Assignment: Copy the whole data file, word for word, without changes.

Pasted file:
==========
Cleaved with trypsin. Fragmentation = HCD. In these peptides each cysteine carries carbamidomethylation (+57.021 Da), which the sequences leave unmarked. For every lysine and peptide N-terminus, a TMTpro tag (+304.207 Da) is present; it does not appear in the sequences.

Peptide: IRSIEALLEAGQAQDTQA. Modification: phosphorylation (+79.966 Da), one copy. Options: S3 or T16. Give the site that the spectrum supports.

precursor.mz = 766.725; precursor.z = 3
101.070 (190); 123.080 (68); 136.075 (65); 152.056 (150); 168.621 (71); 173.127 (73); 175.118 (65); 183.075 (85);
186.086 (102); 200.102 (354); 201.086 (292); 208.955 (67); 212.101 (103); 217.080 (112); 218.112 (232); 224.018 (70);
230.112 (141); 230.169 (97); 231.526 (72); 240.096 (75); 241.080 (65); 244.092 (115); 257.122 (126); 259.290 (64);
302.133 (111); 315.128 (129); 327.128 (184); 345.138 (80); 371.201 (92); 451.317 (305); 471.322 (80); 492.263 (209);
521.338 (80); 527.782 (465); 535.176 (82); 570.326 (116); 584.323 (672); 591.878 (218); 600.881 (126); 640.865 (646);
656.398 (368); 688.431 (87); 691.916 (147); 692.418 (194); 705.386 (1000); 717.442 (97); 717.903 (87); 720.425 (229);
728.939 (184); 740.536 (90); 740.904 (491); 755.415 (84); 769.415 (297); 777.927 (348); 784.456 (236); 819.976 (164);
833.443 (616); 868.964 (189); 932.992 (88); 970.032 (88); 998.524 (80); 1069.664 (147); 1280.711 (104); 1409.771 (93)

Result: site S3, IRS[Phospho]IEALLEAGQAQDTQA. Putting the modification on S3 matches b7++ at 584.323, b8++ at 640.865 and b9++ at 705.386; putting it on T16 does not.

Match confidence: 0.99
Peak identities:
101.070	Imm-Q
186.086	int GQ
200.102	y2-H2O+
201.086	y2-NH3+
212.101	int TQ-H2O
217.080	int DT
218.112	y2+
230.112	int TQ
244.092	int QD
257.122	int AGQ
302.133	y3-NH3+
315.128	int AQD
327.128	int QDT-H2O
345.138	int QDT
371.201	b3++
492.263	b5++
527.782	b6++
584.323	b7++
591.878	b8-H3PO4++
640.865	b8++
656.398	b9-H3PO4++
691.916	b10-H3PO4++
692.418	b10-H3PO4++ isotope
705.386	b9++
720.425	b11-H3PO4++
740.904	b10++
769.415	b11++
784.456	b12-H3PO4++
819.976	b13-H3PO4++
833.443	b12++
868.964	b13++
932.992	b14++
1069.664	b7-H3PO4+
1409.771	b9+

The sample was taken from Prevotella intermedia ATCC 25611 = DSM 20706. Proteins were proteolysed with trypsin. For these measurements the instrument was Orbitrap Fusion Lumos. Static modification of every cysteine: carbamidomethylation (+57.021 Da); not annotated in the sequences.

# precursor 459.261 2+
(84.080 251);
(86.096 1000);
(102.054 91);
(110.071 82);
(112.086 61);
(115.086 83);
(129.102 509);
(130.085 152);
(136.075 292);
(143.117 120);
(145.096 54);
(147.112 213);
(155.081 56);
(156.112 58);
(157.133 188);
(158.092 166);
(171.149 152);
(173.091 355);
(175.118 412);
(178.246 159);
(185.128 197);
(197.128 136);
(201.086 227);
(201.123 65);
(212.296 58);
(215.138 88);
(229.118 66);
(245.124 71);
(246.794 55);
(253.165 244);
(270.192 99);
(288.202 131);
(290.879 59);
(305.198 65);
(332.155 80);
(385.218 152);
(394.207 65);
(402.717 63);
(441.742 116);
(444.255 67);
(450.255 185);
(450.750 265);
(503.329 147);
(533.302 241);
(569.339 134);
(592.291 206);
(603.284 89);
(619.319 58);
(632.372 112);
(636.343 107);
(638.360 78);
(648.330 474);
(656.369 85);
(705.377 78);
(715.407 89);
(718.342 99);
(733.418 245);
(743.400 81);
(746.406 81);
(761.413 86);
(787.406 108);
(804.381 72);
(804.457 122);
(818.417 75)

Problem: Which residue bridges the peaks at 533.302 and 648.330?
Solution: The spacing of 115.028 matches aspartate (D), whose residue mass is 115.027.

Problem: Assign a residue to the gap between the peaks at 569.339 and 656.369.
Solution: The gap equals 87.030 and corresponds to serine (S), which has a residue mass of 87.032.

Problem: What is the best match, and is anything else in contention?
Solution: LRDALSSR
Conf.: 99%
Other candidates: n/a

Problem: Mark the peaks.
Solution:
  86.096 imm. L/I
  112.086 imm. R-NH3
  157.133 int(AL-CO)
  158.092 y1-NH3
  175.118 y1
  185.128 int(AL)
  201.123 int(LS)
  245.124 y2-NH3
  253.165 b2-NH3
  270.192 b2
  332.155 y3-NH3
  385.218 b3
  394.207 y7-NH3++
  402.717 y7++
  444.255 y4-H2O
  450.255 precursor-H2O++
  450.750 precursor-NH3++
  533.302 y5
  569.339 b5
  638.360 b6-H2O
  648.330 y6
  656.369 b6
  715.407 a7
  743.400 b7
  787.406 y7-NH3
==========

Cleaved with trypsin. Fragmentation = HCD. In these peptides each cysteine carries carbamidomethylation (+57.021 Da), which the sequences leave unmarked. For every lysine and peptide N-terminus, a TMTpro tag (+304.207 Da) is present; it does not appear in the sequences.

Peptide: IRSIEALLEAGQAQDTQA. Modification: phosphorylation (+79.966 Da), one copy. Options: S3 or T16. Give the site that the spectrum supports.

precursor.mz = 766.725; precursor.z = 3
101.070 (190); 123.080 (68); 136.075 (65); 152.056 (150); 168.621 (71); 173.127 (73); 175.118 (65); 183.075 (85);
186.086 (102); 200.102 (354); 201.086 (292); 208.955 (67); 212.101 (103); 217.080 (112); 218.112 (232); 224.018 (70);
230.112 (141); 230.169 (97); 231.526 (72); 240.096 (75); 241.080 (65); 244.092 (115); 257.122 (126); 259.290 (64);
302.133 (111); 315.128 (129); 327.128 (184); 345.138 (80); 371.201 (92); 451.317 (305); 471.322 (80); 492.263 (209);
521.338 (80); 527.782 (465); 535.176 (82); 570.326 (116); 584.323 (672); 591.878 (218); 600.881 (126); 640.865 (646);
656.398 (368); 688.431 (87); 691.916 (147); 692.418 (194); 705.386 (1000); 717.442 (97); 717.903 (87); 720.425 (229);
728.939 (184); 740.536 (90); 740.904 (491); 755.415 (84); 769.415 (297); 777.927 (348); 784.456 (236); 819.976 (164);
833.443 (616); 868.964 (189); 932.992 (88); 970.032 (88); 998.524 (80); 1069.664 (147); 1280.711 (104); 1409.771 (93)

Result: site S3, IRS[Phospho]IEALLEAGQAQDTQA. Putting the modification on S3 matches b7++ at 584.323, b8++ at 640.865 and b9++ at 705.386; putting it on T16 does not.

Match confidence: 0.99
Peak identities:
101.070	Imm-Q
186.086	int GQ
200.102	y2-H2O+
201.086	y2-NH3+
212.101	int TQ-H2O
217.080	int DT
218.112	y2+
230.112	int TQ
244.092	int QD
257.122	int AGQ
302.133	y3-NH3+
315.128	int AQD
327.128	int QDT-H2O
345.138	int QDT
371.201	b3++
492.263	b5++
527.782	b6++
584.323	b7++
591.878	b8-H3PO4++
640.865	b8++
656.398	b9-H3PO4++
691.916	b10-H3PO4++
692.418	b10-H3PO4++ isotope
705.386	b9++
720.425	b11-H3PO4++
740.904	b10++
769.415	b11++
784.456	b12-H3PO4++
819.976	b13-H3PO4++
833.443	b12++
868.964	b13++
932.992	b14++
1069.664	b7-H3PO4+
1409.771	b9+

The sample was taken from Prevotella intermedia ATCC 25611 = DSM 20706. Proteins were proteolysed with trypsin. For these measurements the instrument was Orbitrap Fusion Lumos. Static modification of every cysteine: carbamidomethylation (+57.021 Da); not annotated in the sequences.

# precursor 459.261 2+
(84.080 251);
(86.096 1000);
(102.054 91);
(110.071 82);
(112.086 61);
(115.086 83);
(129.102 509);
(130.085 152);
(136.075 292);
(143.117 120);
(145.096 54);
(147.112 213);
(155.081 56);
(156.112 58);
(157.133 188);
(158.092 166);
(171.149 152);
(173.091 355);
(175.118 412);
(178.246 159);
(185.128 197);
(197.128 136);
(201.086 227);
(201.123 65);
(212.296 58);
(215.138 88);
(229.118 66);
(245.124 71);
(246.794 55);
(253.165 244);
(270.192 99);
(288.202 131);
(290.879 59);
(305.198 65);
(332.155 80);
(385.218 152);
(394.207 65);
(402.717 63);
(441.742 116);
(444.255 67);
(450.255 185);
(450.750 265);
(503.329 147);
(533.302 241);
(569.339 134);
(592.291 206);
(603.284 89);
(619.319 58);
(632.372 112);
(636.343 107);
(638.360 78);
(648.330 474);
(656.369 85);
(705.377 78);
(715.407 89);
(718.342 99);
(733.418 245);
(743.400 81);
(746.406 81);
(761.413 86);
(787.406 108);
(804.381 72);
(804.457 122);
(818.417 75)

Problem: Which residue bridges the peaks at 533.302 and 648.330?
Solution: The spacing of 115.028 matches aspartate (D), whose residue mass is 115.027.

Problem: Assign a residue to the gap between the peaks at 569.339 and 656.369.
Solution: The gap equals 87.030 and corresponds to serine (S), which has a residue mass of 87.032.

Problem: What is the best match, and is anything else in contention?
Solution: LRDALSSR
Conf.: 99%
Other candidates: n/a

Problem: Mark the peaks.
Solution:
  86.096 imm. L/I
  112.086 imm. R-NH3
  157.133 int(AL-CO)
  158.092 y1-NH3
  175.118 y1
  185.128 int(AL)
  201.123 int(LS)
  245.124 y2-NH3
  253.165 b2-NH3
  270.192 b2
  332.155 y3-NH3
  385.218 b3
  394.207 y7-NH3++
  402.717 y7++
  444.255 y4-H2O
  450.255 precursor-H2O++
  450.750 precursor-NH3++
  533.302 y5
  569.339 b5
  638.360 b6-H2O
  648.330 y6
  656.369 b6
  715.407 a7
  743.400 b7
  787.406 y7-NH3